Save the date: Itanium will finally die at the end of 2025

The processor family often derisively called "Itanic" will reach end-of-life from HP Enterprise in 2025, as Intel announces last call for CPU orders.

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Intel's Itanium family of processors for enterprise servers has spent the better part of a decade as contractually undead. The platform has experienced practically negative enthusiasm for most of its existence, and is commonly derisively referred to as "Itanic." But Itanium's slow march toward its eventual demise officially began Thursday, with Intel announcing that shipments of Itanium 9700-series CPUs will end on July 29, 2021-just over two years away.

Intel's order deadline for the parts is just one year away, on January 30, 2020, though this deadline is only particularly relevant for the sole Itanium customer, HP Enterprise. Support for HPE's Itanium-powered Integrity servers, and HP-UX 11i v3, will come to an end on December 31, 2025, though it's unclear exactly when new sales will be wrapped up.

SEE: Hardware decommissioning policy (Tech Pro Research)

New enterprise deployment of Itanium-powered hardware is likely minimal at best, as practical software support for Itanium has been in doubt since 2011, due to Oracle's snap decision to stop support for the platform-potentially motivated by their 2010 acquisition of Sun Microsystems, which included the competing SPARC architecture as part of the deal.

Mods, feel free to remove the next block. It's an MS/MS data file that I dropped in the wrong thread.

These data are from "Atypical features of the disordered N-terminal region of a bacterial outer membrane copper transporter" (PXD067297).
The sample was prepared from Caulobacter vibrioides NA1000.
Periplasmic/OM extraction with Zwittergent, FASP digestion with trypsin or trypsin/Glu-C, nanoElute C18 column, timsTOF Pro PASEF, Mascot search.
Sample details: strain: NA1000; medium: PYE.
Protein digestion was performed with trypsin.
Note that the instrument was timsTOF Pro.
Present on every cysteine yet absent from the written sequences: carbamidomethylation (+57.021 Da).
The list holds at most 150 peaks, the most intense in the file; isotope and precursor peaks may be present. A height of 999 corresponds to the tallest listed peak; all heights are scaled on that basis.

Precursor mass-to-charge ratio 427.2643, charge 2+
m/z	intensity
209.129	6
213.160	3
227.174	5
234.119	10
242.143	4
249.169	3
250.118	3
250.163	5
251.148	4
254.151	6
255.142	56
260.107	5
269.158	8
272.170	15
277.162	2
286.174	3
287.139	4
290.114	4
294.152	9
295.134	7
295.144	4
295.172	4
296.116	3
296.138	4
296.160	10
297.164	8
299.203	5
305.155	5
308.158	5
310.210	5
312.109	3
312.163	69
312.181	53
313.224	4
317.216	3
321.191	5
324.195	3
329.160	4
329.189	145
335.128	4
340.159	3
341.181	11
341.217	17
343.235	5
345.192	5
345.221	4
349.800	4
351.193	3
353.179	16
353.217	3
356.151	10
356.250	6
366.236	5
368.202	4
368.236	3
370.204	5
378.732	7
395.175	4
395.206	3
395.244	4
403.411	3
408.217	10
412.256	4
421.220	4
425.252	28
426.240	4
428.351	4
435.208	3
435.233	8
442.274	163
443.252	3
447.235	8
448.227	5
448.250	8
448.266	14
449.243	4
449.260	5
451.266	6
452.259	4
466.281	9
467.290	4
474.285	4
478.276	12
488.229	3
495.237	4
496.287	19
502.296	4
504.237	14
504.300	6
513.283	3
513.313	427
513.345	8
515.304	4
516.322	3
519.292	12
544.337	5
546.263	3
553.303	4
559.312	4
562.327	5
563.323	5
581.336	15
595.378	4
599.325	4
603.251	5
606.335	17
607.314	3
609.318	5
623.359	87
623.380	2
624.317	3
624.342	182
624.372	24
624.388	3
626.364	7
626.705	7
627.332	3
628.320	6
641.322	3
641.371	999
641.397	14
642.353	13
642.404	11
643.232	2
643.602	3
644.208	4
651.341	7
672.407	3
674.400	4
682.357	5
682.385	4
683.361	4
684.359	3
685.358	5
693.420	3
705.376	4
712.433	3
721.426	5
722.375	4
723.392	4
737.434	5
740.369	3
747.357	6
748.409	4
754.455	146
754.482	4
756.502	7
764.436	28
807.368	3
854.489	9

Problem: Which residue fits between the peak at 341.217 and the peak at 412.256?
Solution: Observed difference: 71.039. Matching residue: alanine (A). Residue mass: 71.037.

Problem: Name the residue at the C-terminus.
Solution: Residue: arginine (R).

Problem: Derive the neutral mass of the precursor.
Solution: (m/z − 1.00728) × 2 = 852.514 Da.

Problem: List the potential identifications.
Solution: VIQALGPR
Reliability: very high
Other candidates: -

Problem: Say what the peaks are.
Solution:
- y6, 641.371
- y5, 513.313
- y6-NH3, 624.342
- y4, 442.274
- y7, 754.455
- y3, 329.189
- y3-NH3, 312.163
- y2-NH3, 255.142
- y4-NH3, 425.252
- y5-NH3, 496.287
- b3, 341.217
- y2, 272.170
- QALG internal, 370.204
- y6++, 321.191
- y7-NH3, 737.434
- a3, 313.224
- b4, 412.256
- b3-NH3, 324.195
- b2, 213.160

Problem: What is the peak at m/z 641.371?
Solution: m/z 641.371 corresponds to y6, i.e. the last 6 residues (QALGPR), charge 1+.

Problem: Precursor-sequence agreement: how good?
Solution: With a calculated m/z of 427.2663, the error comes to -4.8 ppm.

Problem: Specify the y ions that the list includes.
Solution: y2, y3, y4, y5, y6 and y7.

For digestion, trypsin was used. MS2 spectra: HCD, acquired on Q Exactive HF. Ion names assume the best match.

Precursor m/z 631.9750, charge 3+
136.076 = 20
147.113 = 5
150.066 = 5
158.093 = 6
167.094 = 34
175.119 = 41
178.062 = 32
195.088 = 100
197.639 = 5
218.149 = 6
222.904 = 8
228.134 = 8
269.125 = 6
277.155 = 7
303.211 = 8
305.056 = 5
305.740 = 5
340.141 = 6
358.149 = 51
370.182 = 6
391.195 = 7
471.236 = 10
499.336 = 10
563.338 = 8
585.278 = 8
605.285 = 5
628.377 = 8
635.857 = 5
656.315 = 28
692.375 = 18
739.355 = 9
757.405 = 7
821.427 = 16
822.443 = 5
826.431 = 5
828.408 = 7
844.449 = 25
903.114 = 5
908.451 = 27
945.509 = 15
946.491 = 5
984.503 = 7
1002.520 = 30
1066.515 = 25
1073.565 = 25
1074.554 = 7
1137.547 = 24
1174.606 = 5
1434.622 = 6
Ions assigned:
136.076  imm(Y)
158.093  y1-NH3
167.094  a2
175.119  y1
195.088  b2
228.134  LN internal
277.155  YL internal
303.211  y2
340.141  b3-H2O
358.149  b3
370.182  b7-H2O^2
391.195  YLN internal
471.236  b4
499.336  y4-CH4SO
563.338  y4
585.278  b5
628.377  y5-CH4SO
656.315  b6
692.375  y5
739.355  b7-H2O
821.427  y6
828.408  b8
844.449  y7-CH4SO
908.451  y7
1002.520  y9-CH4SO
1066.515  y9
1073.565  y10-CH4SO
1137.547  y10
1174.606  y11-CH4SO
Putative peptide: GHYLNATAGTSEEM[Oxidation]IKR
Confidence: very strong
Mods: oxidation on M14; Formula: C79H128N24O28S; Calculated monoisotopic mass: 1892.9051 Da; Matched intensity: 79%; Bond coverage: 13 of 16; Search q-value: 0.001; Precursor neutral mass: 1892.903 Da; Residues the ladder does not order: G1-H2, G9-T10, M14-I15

Oracle lost the resulting lawsuit in 2012, requiring the company to "continue porting its software to Itanium computers for as long as HP sells Itanium computers," though the damage had already been done to HP's server business. HP was awarded $3 billion in damages in a 2016 verdict due to Oracle's announcement, though Oracle then announced that an appeal was pending.

Even by the time that legal dust-up occurred, Itanium's lack of popular support was apparent, with Oracle claiming in court filings "HP has secretly contracted with Intel to keep churning out Itaniums so that HP can maintain the appearance that a dead microprocessor is still alive," due to higher profitability relative to x86-64 chips.

Itanium was originally developed a clean slate, 64-bit replacement to Intel's 32-bit Pentium processors, which trace their lineage to the Intel 8080 introduced in 1974. (Modern 64-bit computers using Intel or AMD processors are, likewise, part of that lineage.) Itanium was designed with a security-first mindset, with explicitly parallel, in-order computation, requiring the compiler to define what can be done in parallel. Lacking speculative execution, Itanium is the only CPU microarchitecture used in the enterprise to be completely immune to Spectre and Meltdown.

Users seeking to migrate away from Itanium are not forced to move to x86-64, with POWER9 and Arm making significant gains in enterprise computing, particularly as Amazon released their own Arm-powered Graviton CPUs for use in Amazon Web Services (AWS).

The big takeaways for tech leaders:

  • Intel announced shipments of Itanium 9700-series CPUs will end on July 29, 2021, though HP Enterprise, the last remaining vendor, will continue to support the platform until December 31, 2025.
  • Itanium is the only CPU microarchitecture used in the enterprise to be completely immune to Spectre and Meltdown, but this also made it uncompetitive compared to other CPUs.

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Former senior vice president and general manager of the Digital Enterprise Group at Intel Corp Pat Gelsinger with an Intel Itanium "Montecito" CPU, in 2006.

Image: Intel

By James Sanders

James Sanders is a technology writer for TechRepublic. He covers future technology, including quantum computing, AI, and 5G, as well as cloud, security, open source, mobility, and the impact of globalization on the industry, with a focus on Asia.